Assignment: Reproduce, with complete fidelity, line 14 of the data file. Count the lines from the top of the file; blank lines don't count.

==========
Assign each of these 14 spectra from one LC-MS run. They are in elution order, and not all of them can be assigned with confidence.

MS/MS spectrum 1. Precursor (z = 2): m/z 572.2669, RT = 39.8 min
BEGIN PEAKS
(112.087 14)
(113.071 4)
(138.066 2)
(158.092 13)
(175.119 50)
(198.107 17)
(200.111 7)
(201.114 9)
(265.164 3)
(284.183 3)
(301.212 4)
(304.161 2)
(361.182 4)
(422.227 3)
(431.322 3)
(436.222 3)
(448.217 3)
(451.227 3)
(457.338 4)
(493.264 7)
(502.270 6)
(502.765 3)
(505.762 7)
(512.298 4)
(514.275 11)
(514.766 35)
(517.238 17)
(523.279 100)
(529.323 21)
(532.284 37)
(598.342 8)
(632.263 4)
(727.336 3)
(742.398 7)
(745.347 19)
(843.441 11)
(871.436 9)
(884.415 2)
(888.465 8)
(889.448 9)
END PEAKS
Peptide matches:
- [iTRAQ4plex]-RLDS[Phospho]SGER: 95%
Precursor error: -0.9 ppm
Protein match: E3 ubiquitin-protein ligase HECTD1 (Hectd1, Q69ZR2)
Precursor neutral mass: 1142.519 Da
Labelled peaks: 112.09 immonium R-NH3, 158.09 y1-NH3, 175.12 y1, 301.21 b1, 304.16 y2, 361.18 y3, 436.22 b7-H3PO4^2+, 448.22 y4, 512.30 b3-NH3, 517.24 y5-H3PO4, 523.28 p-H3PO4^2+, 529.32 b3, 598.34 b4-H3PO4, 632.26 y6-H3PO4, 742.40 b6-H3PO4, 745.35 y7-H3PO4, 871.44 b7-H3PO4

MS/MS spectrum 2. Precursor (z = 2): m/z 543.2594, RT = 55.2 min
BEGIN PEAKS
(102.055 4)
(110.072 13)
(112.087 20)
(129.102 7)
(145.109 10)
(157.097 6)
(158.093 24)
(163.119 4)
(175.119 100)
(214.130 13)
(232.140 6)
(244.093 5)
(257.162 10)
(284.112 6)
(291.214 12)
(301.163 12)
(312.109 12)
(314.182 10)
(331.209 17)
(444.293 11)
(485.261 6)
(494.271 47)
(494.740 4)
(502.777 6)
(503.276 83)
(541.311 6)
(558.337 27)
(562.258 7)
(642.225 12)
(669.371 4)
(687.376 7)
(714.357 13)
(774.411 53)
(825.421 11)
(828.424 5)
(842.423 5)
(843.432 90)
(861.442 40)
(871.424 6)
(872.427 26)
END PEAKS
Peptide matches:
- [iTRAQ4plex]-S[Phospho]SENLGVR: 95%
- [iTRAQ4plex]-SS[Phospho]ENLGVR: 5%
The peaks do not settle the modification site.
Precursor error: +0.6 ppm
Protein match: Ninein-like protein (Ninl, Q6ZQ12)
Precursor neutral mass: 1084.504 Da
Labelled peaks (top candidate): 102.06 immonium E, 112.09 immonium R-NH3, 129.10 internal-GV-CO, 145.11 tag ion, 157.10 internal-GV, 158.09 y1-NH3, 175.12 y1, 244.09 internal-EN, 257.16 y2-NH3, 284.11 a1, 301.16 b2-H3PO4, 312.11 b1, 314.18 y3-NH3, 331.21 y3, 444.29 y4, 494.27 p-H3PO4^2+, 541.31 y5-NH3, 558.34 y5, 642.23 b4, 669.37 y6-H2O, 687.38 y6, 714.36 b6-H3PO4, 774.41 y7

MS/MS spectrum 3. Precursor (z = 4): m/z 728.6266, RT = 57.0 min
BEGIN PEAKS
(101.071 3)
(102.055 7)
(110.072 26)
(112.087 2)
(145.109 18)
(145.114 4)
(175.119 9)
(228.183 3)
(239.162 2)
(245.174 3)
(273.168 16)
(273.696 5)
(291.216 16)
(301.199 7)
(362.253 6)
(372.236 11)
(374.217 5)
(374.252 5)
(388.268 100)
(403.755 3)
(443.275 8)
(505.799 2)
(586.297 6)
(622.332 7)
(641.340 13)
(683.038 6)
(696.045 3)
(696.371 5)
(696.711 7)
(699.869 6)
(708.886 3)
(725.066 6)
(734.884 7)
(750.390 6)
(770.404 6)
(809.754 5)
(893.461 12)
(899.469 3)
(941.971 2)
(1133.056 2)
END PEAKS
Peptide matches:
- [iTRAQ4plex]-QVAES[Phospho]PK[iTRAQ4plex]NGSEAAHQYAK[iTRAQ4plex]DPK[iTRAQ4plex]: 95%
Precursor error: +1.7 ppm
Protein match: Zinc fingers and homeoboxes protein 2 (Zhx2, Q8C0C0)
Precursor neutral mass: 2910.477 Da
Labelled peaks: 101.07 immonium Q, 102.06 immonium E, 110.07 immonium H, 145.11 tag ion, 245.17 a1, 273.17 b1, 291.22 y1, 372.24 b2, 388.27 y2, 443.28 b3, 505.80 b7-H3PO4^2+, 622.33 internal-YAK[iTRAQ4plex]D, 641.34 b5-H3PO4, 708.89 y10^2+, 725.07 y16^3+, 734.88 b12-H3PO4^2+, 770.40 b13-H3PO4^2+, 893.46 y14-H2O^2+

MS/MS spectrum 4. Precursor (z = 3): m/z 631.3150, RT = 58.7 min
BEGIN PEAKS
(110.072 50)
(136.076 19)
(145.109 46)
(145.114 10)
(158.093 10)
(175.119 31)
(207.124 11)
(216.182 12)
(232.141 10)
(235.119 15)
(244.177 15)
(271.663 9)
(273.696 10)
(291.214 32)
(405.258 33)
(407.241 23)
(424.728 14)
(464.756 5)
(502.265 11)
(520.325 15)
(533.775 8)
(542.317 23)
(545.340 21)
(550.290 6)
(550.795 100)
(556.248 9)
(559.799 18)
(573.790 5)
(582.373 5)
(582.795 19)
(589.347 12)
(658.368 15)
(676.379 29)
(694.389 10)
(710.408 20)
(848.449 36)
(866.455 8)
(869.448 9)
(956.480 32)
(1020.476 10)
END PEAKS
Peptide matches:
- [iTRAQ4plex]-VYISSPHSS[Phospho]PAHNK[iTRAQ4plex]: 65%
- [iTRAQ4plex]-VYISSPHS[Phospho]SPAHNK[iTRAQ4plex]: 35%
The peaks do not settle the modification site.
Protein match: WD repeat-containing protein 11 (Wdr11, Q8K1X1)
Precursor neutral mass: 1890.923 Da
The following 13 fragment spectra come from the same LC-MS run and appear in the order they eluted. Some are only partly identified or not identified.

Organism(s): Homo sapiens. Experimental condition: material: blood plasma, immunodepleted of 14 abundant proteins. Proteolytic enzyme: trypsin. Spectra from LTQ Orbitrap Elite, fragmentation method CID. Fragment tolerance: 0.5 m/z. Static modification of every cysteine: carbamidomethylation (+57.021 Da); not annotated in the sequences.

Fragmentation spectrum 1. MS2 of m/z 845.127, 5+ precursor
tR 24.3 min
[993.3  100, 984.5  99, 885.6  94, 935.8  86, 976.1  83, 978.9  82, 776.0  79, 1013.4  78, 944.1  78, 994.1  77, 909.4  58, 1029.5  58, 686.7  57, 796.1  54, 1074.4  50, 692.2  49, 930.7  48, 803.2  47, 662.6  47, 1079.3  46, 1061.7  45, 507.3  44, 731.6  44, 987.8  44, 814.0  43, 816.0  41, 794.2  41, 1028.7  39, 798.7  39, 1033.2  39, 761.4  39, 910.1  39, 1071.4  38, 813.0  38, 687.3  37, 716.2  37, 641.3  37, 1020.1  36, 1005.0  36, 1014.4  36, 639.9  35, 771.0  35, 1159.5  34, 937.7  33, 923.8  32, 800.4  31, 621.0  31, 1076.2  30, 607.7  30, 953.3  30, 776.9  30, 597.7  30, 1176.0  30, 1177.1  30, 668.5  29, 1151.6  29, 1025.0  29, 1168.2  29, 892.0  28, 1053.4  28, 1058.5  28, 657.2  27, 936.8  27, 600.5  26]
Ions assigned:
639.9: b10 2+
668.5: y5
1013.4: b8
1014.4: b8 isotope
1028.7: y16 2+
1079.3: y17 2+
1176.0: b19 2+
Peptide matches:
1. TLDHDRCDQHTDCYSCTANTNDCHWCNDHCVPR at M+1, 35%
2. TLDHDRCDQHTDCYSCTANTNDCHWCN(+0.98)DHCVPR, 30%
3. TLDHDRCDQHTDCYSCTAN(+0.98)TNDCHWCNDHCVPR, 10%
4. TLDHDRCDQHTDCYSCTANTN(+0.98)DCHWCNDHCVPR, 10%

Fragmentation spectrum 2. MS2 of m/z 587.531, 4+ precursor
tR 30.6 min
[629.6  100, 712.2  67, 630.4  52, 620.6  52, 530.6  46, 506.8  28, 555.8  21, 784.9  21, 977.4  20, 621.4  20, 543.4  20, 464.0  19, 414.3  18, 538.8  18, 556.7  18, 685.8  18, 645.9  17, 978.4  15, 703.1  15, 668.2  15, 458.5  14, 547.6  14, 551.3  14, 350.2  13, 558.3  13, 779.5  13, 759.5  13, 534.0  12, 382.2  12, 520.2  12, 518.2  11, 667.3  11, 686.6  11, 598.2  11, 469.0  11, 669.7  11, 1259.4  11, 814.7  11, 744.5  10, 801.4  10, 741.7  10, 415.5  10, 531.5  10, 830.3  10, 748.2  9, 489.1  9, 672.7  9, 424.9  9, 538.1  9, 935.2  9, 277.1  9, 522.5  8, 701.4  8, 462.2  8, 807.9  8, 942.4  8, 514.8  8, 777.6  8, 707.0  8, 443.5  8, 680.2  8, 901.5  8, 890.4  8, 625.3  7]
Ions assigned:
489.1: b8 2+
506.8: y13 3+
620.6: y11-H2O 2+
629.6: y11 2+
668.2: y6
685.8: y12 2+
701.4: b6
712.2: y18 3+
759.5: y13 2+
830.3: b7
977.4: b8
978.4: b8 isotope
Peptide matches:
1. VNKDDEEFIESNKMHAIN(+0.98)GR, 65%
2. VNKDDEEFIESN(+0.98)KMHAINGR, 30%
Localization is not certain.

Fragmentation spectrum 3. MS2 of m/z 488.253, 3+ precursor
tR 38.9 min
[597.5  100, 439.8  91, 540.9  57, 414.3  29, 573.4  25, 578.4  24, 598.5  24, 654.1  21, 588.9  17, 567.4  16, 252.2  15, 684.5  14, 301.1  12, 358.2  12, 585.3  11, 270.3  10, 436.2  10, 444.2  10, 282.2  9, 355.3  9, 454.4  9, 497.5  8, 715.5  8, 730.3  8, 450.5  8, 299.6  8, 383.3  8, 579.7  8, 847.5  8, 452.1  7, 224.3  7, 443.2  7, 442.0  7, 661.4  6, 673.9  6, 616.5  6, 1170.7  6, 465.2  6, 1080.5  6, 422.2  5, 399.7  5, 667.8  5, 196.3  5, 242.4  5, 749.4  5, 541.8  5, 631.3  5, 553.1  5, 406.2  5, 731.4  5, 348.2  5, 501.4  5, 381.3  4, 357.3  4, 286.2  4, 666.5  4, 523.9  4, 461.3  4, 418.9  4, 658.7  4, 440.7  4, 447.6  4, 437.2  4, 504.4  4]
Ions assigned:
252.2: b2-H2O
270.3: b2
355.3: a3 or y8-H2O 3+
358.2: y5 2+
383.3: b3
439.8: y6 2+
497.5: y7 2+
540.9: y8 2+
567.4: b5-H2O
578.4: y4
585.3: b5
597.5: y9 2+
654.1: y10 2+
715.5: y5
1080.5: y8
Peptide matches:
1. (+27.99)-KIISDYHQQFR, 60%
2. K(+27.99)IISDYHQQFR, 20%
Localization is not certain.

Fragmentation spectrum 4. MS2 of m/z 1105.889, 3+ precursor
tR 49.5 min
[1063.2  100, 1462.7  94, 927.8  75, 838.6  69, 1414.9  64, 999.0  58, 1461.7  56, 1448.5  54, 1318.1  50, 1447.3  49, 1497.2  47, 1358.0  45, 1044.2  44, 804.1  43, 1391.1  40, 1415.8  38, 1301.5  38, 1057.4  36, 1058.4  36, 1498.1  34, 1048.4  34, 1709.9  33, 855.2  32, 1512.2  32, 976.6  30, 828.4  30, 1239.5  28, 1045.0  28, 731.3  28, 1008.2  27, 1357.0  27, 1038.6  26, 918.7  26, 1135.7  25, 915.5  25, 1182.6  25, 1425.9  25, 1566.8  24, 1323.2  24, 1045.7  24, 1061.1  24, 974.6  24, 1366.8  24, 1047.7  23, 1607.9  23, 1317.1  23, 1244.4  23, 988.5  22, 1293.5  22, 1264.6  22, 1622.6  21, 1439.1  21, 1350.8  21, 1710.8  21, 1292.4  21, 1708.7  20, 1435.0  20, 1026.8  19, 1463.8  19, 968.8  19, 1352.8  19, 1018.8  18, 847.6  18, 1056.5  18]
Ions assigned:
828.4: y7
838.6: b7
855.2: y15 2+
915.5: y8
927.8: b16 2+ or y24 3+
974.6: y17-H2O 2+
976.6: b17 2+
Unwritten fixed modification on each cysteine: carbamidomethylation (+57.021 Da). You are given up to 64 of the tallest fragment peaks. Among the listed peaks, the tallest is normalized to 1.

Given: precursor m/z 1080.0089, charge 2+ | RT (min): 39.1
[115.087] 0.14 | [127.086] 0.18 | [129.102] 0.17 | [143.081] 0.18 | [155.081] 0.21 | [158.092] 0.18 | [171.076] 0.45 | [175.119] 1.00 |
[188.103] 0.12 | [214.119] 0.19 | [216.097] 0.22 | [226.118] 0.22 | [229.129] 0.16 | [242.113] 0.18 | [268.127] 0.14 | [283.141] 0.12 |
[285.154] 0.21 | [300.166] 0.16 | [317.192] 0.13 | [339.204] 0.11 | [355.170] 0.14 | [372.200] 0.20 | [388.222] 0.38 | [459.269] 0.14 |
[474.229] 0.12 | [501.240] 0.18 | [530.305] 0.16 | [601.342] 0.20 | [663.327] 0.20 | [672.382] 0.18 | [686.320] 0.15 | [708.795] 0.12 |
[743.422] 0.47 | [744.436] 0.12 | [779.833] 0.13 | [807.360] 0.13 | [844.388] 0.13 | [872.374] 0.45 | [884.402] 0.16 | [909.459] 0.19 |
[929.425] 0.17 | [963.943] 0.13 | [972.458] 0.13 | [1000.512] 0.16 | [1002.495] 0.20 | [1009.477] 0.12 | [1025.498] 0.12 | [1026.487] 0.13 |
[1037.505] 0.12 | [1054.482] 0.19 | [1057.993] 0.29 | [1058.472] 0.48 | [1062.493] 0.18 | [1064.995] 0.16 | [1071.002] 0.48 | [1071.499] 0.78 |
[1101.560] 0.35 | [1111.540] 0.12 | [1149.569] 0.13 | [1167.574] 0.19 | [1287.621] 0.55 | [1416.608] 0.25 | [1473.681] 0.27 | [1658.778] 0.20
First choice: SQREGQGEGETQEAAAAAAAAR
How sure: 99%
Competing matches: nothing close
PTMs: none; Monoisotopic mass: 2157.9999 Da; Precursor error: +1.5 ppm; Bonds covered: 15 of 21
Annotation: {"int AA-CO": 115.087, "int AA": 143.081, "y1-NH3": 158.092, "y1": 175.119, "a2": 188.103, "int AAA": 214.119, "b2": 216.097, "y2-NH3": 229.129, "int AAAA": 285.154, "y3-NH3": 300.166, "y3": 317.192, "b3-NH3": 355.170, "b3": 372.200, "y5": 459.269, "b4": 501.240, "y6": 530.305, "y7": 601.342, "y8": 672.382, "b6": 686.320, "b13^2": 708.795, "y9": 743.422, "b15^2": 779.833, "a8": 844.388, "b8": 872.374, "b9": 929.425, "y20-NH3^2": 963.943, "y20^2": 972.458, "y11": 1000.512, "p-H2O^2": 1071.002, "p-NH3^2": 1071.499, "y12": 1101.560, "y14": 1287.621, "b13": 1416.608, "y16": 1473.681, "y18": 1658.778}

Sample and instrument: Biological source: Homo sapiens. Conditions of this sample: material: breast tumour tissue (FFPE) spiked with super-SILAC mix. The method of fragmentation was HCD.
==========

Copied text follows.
(301.212 4)